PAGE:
“I’m doing a lot of hunting and fishing now,” he said. “I got into gardening, too. When you get a lot of extra time on your hands and don’t have any extra money, these are things that bring something back to your table.”

Another thing he especially likes about gardening – it’s a job that uses his hands.

“That’s where I belong,” he said.

Steven Anderson, owner of Lantern Electric Co. in Lakemoor, also was hit hard when McHenry County’s new home and business building dried up.

Anderson started Lantern Electric 14 years ago – “mid-housing boom,” he said. He spoke on a sunny September morning from behind a tidy desk in his office on Wegner Road. He’s had time to keep the desk tidy these days.

“When we started, residential was 50, maybe 60 percent of business,” he said. “We were doing some major tract homes, town homes and custom homes, too. The other half was mostly new commercial and industrial.”

According to local municipal records, by the second year Anderson was in business, he was working in a McHenry County that saw more than 500 new single-family homes go up in Algonquin, Johnsburg, McHenry and Woodstock alone. Residents had money to build, add on, and burn.

Today, it’s different.

For example, housing permits from Crystal Lake, Fox River Grove, Lakewood, Oakwood Hills, Prairie Grove and Cary dropped from 599 in 2005 to just 35 in 2009, according to a 2011 Kasarda Enrollment Study used by local school districts.

Anderson and others like him have had to adapt.

He used to employ five to six electricians besides himself. He now employs two to three, depending on the month.

He has changed the nature of his business, too. The residential portion has dropped to 15 percent. Most of his work now is remodels, industrial and government-contracted jobs.

“We’re still paying the bills,” Anderson said. “But for the bigger jobs, we have to drive farther.” Work now takes him to places like Winnetka, Schiller Park and Bensenville, he said.

Anderson remembers one of the last big projects to go south, signaling the end of boom times in McHenry County. It was a contract for Lakemoor Townhomes near Lily Lake Road. He was hired to do all of the electrical work for seven, five-unit buildings. The contract was bid in 2007 and worth “a couple hundred thousand dollars.”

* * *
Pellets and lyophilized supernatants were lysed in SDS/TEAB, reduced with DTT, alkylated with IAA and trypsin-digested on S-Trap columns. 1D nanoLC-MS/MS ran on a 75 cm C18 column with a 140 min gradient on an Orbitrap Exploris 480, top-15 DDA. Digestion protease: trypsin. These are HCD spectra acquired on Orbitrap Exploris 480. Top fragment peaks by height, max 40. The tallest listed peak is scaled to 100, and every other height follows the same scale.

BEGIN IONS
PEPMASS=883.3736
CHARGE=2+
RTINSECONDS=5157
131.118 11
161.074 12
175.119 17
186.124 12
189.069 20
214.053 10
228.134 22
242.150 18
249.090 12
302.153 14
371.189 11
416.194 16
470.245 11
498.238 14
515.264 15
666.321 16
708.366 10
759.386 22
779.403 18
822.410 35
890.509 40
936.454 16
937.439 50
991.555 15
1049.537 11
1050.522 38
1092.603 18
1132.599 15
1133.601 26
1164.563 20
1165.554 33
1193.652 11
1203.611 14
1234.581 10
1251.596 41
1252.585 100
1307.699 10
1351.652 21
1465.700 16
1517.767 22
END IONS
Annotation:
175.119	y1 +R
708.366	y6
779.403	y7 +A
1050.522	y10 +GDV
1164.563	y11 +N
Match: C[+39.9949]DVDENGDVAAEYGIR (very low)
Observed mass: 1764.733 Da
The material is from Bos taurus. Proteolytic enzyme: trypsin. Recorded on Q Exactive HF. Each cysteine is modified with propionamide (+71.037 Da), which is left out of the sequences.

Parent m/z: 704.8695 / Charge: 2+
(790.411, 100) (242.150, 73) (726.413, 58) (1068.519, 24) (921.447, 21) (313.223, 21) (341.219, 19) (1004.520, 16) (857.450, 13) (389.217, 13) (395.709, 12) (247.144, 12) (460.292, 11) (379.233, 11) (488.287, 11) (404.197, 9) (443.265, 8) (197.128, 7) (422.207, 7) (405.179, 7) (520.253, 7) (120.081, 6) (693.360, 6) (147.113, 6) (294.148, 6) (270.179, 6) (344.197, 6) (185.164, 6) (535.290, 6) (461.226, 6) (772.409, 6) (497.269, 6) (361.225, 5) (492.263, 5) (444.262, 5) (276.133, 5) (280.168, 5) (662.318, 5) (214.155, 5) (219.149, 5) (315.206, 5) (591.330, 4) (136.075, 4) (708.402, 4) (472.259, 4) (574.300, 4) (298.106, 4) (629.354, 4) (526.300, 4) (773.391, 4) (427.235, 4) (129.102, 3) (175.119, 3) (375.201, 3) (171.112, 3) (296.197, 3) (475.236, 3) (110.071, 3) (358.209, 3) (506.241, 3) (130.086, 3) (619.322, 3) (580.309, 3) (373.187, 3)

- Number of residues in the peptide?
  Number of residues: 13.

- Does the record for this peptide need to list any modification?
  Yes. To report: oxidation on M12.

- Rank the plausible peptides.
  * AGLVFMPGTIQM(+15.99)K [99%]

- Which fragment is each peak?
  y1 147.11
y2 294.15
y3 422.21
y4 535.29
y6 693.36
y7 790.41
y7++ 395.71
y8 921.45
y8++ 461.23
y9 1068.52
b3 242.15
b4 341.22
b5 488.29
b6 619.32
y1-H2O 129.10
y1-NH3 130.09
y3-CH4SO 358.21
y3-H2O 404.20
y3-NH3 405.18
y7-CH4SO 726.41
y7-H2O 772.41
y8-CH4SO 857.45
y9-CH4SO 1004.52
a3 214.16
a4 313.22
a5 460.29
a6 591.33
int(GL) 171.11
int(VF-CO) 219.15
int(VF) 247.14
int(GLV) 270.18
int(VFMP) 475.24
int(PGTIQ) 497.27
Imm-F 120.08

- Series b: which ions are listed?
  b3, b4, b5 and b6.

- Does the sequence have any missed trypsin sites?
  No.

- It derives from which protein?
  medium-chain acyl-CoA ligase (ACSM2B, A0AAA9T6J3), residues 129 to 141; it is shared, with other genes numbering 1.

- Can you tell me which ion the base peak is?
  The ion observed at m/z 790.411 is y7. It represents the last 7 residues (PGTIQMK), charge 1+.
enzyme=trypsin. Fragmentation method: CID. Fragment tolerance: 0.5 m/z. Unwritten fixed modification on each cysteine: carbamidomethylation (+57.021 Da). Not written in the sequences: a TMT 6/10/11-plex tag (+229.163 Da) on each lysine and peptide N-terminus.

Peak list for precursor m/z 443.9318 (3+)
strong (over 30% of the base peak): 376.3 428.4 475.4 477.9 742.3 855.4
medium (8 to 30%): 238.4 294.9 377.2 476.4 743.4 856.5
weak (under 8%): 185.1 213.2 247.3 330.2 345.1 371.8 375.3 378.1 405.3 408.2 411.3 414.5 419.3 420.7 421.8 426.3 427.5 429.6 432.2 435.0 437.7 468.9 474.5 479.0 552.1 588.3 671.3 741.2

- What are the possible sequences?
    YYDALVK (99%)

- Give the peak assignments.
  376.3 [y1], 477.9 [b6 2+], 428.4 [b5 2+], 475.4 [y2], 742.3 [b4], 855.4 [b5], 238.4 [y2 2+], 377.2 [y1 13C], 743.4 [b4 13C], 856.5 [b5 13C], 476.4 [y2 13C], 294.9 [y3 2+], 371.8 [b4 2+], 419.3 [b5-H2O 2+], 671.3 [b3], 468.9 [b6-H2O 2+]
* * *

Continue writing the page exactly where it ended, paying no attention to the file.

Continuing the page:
“Ten were built. Ten out of 35 units,” Anderson said ruefully. The developer couldn’t sell the rest. Today, the lot is mostly empty and Lantern Electric is out the cash.

It is not just that times are tough for construction because people don’t have money to build, Anderson explained. It is also because foreclosed homes have flooded the market.

“You can buy a home for half of what it would take to build new,” Anderson said.

If there is a silver lining in the strife, the extra time in the office and looking for work these days has pushed Anderson to continually think outside the box for how he can grow his business.

In February, Lantern Electric Company got a website that is helping to drive in business.

Anderson hopes that perhaps, if there is another housing boom, the web presence will help him catch the wave in stride.

Although not a turnaround, August news from the U.S. Bureau of Labor Statistics could signal a start in the right direction.

The Chicago area’s 6.1 percent rate of job growth in the construction industry was faster than the .03 percent gain nationwide, and the industry enjoyed the largest-year-over-year growth out of any category for the reporting period.